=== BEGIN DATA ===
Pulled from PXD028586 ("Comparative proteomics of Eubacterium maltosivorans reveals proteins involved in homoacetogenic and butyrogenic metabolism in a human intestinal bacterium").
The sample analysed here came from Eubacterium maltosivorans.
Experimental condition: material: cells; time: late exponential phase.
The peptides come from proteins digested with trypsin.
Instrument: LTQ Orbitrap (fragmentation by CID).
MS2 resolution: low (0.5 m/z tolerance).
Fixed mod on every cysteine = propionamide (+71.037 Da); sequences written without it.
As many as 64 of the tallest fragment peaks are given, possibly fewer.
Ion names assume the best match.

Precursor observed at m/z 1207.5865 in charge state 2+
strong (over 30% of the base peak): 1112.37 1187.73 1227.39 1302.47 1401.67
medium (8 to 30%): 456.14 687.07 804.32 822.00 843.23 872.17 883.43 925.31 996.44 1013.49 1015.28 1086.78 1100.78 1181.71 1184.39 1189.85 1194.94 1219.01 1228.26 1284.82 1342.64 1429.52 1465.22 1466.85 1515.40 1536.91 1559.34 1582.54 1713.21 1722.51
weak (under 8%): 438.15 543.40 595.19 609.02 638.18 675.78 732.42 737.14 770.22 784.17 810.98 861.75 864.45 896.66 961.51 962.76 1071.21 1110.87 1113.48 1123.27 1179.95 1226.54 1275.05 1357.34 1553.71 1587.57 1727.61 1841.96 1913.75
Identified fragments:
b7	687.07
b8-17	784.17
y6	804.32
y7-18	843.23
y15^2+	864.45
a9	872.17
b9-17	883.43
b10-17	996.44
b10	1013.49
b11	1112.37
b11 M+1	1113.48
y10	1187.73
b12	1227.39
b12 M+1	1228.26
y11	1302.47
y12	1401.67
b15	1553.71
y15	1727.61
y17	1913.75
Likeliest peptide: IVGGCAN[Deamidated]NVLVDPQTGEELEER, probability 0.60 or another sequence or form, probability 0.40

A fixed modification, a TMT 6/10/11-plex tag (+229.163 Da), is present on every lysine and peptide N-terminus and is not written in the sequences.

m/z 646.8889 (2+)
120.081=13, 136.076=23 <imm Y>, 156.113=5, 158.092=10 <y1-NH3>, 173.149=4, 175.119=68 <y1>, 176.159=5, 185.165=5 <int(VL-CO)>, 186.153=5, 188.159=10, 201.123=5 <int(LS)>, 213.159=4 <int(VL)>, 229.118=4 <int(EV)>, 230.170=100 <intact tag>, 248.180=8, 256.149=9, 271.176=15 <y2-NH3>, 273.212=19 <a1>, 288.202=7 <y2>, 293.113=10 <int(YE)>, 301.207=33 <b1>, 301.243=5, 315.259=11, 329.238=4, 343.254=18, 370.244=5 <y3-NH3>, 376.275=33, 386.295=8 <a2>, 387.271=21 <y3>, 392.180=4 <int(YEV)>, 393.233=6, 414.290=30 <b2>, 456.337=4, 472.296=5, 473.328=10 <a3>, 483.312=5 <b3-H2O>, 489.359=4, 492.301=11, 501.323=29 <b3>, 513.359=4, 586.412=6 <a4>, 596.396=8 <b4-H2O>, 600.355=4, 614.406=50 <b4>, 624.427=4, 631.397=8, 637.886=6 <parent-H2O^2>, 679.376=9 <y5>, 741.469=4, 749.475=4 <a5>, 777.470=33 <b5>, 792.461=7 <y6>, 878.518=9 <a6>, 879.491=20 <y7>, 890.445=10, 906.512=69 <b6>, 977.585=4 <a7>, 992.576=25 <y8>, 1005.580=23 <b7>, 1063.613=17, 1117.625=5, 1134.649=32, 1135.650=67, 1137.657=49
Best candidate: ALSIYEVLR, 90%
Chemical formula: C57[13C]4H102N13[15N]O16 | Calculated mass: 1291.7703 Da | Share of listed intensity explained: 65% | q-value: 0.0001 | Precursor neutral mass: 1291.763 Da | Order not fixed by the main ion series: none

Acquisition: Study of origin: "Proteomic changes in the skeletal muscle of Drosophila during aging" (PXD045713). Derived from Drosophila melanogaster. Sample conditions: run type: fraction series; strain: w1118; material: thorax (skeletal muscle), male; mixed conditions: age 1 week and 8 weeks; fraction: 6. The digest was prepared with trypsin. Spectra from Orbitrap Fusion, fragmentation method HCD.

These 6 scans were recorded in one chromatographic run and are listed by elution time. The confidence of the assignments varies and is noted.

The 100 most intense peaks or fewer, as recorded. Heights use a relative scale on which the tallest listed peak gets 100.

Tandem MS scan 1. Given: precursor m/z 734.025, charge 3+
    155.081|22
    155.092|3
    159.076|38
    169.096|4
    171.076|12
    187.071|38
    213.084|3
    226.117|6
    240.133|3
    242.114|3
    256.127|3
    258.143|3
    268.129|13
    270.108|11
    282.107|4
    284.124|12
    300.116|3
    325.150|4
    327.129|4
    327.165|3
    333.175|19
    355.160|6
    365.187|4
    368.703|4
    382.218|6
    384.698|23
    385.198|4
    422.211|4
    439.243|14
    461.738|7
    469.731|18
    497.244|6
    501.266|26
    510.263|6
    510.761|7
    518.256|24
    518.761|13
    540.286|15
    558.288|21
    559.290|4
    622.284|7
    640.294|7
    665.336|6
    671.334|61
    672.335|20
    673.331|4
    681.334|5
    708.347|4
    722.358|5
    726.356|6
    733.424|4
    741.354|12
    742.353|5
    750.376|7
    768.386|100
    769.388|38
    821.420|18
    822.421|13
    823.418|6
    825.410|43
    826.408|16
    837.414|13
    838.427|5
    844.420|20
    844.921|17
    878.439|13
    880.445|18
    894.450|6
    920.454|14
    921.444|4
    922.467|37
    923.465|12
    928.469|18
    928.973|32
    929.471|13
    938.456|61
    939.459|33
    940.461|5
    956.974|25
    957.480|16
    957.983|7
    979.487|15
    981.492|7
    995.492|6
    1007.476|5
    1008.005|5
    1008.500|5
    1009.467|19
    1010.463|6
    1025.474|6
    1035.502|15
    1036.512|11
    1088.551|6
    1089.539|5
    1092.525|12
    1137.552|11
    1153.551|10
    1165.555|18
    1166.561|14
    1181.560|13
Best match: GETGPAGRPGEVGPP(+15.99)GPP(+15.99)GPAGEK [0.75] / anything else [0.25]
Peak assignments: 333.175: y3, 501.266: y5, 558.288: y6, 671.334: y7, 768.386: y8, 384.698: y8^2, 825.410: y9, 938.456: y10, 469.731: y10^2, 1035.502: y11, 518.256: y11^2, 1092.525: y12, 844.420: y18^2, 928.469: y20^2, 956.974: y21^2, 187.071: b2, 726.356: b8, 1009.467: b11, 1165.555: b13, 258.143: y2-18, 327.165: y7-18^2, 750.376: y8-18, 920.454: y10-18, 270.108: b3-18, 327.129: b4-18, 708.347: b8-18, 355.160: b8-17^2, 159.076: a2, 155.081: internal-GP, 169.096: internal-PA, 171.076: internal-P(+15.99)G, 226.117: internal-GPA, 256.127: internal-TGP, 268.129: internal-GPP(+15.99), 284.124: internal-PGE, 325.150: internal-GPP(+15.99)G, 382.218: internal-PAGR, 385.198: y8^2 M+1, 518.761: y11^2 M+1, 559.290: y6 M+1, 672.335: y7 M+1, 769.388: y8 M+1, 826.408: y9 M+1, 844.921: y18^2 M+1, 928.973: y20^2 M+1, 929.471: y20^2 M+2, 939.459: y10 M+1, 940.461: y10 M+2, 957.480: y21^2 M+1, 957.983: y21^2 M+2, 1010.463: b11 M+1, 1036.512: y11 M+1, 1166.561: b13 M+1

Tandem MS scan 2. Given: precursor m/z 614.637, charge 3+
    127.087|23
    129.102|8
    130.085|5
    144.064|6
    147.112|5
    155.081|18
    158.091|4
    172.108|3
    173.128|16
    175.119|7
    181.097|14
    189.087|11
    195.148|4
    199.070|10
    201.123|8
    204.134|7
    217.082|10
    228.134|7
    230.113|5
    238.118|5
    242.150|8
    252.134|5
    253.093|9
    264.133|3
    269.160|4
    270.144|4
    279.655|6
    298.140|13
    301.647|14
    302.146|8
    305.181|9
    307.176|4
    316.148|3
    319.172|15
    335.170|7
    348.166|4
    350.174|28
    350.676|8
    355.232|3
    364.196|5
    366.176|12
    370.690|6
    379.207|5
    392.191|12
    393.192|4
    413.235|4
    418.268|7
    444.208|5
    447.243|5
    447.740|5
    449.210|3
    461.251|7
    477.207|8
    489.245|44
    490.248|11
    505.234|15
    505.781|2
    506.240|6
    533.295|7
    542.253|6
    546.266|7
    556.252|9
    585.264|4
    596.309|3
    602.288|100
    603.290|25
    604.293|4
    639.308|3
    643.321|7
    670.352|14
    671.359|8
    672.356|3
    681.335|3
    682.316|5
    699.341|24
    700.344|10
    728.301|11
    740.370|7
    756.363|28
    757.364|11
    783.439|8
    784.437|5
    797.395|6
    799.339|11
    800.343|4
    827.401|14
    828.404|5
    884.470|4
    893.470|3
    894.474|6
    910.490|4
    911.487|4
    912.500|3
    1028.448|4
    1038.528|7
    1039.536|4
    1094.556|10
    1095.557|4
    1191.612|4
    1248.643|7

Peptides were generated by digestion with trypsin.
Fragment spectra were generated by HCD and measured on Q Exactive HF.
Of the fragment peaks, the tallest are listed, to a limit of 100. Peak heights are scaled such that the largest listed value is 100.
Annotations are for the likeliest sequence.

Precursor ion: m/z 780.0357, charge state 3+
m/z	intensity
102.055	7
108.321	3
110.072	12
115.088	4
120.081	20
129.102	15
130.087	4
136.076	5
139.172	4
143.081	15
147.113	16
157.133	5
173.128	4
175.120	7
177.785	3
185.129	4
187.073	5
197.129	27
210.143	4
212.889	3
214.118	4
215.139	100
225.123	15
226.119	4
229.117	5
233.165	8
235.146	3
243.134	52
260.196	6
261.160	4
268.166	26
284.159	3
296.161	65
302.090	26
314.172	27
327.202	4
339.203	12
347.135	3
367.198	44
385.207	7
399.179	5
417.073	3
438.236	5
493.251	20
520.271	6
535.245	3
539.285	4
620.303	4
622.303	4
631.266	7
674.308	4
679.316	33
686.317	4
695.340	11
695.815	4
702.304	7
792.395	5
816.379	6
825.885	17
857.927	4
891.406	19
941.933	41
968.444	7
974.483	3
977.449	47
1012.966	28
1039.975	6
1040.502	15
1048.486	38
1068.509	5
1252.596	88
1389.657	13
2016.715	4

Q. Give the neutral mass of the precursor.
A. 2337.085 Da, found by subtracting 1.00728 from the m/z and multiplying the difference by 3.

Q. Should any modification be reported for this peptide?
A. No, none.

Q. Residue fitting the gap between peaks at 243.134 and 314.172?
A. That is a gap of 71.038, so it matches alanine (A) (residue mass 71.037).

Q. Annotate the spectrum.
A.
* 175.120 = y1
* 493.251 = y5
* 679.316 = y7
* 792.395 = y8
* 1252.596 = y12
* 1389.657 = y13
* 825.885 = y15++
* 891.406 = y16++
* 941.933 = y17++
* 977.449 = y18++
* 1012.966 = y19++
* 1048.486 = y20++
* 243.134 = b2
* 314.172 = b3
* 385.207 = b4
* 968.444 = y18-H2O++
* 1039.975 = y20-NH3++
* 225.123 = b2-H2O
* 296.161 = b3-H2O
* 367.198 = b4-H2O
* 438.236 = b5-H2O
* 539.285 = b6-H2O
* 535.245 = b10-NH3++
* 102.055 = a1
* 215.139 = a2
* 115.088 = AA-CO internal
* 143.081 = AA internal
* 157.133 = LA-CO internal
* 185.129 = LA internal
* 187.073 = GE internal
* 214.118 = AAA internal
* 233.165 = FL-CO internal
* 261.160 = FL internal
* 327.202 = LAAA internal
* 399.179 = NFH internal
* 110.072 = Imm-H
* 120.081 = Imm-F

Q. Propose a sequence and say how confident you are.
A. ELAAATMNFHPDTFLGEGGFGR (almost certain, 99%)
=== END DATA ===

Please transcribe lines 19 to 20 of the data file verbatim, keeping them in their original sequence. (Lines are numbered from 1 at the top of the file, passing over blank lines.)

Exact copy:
y15^2+	864.45
a9	872.17